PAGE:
Ancient and modern pronunciations — страница 8

  • Просмотров 7287
  • Скачиваний 69
  • Размер файла 55

a hopeless situation. Basically, after trying something several times and consistently being unable to get a positive result, we shut down. We stop trying. If students are getting negative feedback on their English skills, especially pronunciation, and if they try to improve but feel they haven't, then they stop trying. You might think they are being lazy, but in fact they simply don't believe they can improve. They have already given up. Luckily, once it is recognized, the fix is pretty easy: stay positive, praise frequently and specifically, and periodically tape students speaking so that they can hear the difference after a few months. If you can coax even a little progress out of a student, then tell the student exactly what they just did right (For example: The difference

between your short /a/ and short /e/ were really clear that time! Let's do it again!). Tape the students reading or reciting a passage at the beginning of the year, then tape the same passage every couple of months. Play the tapes for you student and let them hear how much they have improved over the course of a few months. They will probably impress themselves, and you! Finally, the question of cultural identity has to be dealt with. Students that don't want to be assimilated into an English speaking society aren't going to give up the things that mark them as different. An accent is a clear message about one's roots and history, and many people may be unwilling to completely give it up. As teachers, we need to ensure that students' can be easily understood by others, but we

don't have to strive for some hypothetical Standard English pronunciation. In fact, we should highlight for our class that after a certain point, accents don't matter much at all. Some fun activities that can help your students become more sensitive to the subject of accents are doing impersonations, listening to native regional accents and teaching you a phrase in their own language. [10,58] Impersonations can be done as a class. Students can impersonate famous people, like John Wayne or Nicholas Cage, or they can impersonate teachers – always a fun activity! The idea is to have them take on a whole different identity and try out the pronunciation that goes with it. Often, your students will produce the best English pronunciation of their lives when impersonating someone else.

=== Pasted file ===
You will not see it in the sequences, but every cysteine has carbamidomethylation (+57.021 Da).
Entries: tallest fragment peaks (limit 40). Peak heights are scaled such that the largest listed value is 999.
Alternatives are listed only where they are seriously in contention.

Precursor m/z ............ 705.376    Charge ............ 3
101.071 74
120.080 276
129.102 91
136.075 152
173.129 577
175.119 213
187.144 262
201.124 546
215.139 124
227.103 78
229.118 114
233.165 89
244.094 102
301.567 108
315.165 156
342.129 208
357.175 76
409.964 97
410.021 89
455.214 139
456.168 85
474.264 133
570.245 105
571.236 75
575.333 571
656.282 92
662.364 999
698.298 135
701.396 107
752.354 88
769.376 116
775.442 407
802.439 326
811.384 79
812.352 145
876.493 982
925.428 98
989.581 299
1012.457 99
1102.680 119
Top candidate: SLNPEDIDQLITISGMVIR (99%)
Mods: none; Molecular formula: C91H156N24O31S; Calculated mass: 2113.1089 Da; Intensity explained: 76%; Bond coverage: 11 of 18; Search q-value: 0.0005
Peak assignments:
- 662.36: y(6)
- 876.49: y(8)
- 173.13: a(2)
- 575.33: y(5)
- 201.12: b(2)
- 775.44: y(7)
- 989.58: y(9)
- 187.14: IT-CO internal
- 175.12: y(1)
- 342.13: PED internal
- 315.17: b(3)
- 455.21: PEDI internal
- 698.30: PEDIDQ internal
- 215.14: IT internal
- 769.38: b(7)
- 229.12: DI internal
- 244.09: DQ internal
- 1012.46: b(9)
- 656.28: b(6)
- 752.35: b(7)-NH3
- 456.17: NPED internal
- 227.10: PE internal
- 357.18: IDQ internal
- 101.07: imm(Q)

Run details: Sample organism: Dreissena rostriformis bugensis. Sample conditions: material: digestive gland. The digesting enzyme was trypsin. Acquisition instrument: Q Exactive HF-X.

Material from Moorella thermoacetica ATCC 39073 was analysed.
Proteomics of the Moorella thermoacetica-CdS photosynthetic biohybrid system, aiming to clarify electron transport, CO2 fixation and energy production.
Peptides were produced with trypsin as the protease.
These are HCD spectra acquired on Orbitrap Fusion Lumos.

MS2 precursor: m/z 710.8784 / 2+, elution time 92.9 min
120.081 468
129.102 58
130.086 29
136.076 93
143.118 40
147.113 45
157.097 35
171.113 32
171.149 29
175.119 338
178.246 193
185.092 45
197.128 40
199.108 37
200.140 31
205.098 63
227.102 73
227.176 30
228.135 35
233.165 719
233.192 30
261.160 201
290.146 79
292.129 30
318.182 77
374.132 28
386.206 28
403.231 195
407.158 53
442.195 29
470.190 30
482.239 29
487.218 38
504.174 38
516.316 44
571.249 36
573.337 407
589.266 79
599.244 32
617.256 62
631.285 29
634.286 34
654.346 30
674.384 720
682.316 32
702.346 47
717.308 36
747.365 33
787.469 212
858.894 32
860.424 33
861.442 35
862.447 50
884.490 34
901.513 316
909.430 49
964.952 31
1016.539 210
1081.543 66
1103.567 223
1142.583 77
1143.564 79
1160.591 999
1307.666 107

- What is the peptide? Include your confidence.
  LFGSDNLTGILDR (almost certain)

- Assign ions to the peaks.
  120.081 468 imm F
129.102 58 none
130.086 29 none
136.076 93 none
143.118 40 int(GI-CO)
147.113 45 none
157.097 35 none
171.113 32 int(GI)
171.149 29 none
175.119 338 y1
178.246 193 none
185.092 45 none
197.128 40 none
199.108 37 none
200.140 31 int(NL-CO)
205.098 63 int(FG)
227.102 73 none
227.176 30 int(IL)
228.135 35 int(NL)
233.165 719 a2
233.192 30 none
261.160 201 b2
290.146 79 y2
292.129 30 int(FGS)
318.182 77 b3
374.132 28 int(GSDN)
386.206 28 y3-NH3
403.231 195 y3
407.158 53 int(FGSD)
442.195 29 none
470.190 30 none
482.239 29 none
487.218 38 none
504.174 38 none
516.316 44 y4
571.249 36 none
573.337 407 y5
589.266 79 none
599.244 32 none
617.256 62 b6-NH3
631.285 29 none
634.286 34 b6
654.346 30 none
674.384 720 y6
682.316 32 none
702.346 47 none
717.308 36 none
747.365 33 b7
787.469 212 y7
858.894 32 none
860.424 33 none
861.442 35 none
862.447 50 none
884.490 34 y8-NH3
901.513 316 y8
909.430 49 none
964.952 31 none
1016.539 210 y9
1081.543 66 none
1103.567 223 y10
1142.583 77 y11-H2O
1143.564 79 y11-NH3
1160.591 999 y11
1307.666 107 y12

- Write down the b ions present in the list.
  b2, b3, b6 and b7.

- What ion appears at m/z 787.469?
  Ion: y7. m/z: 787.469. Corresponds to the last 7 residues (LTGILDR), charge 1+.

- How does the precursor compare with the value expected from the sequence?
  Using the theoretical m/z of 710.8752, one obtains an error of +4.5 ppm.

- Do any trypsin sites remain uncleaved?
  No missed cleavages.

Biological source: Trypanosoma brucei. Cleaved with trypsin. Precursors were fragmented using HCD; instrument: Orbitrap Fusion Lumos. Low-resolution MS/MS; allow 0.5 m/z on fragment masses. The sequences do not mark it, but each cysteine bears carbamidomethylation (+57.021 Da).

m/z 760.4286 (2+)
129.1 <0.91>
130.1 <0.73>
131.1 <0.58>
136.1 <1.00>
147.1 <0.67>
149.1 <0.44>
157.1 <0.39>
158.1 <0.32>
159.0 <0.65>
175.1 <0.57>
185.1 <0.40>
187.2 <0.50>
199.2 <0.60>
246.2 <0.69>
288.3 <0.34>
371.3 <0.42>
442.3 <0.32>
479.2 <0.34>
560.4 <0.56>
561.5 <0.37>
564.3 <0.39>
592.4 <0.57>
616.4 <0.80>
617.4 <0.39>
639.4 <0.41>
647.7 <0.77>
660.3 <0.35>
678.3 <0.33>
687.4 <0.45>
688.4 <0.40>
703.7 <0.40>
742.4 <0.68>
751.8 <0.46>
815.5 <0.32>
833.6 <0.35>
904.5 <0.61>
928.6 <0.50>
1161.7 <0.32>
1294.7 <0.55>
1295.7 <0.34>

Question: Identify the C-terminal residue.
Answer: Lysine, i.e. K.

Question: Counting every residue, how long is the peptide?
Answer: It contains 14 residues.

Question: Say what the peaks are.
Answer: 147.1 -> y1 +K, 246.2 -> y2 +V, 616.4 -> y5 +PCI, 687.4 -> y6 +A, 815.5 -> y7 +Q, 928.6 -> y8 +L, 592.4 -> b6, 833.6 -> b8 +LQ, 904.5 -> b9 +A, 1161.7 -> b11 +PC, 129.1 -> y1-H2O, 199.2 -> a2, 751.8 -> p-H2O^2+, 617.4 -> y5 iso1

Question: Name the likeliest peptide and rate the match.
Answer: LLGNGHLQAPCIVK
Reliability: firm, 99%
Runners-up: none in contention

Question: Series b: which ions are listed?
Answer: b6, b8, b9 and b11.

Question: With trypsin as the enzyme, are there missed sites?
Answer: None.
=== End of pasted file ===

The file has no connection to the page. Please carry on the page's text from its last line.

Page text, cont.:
Be sure to tape them for this as well, since it proves that they can use English pronunciation in a conversation or monologue. 2. Correcting learners’ pronunciation mistakes I had many students who have obtained an amazing vocabulary and whose grammar is the envy of other students. It is just too bad that no one can understand what they are saying. As an ESL teacher, your first priority is to help your students develop their pronunciation skills. Without proper pronunciation, other aspects of English such as vocabulary and grammar become useless if a student cannot be understood when he uses the language. While pronunciation is the most important component of any ESL class, it is usually also the least interesting in the eyes of the students. Here are some tips to help you make

the most out of teaching pronunciation to your ESL students: –Never be shy to correct your students’ pronunciation in class. Wait until the student has completed the thought and then ask the class to repeat words that you think were not pronounced properly. Never interrupt a student in mid sentence. –When you are teaching an ESL class about a particular topic, always spend at least 10 minutes teaching the pronunciation of new vocabulary words to students. As they use the vocabulary words, correct pronunciation as necessary. –Use fun methods to teach pronunciation. One such method is by using a stick (or some kind of pointer) to point at each word. When you point, the students should repeat the word. If you don’t point, there should be complete silence. There will always

be a student or two who will still say the word after you have pointed three or four times and suddenly stop. You can make a competition to see who is paying attention. Divide the classroom into five teams and give each team pictures of the vocabulary words or actual objects if they are available. When you call a word, the team that is responsible for that word should stand up and say the word in unison. As the game progresses, you can try to trick the teams by saying a vocabulary word but pointing at a team that is not responsible for the word. You can grade each team (using stars on the board) based on how every team member reacts, loudness, and togetherness. –Always focus both on the group and invididuals when practing pronunciation. Having the group repeat after you is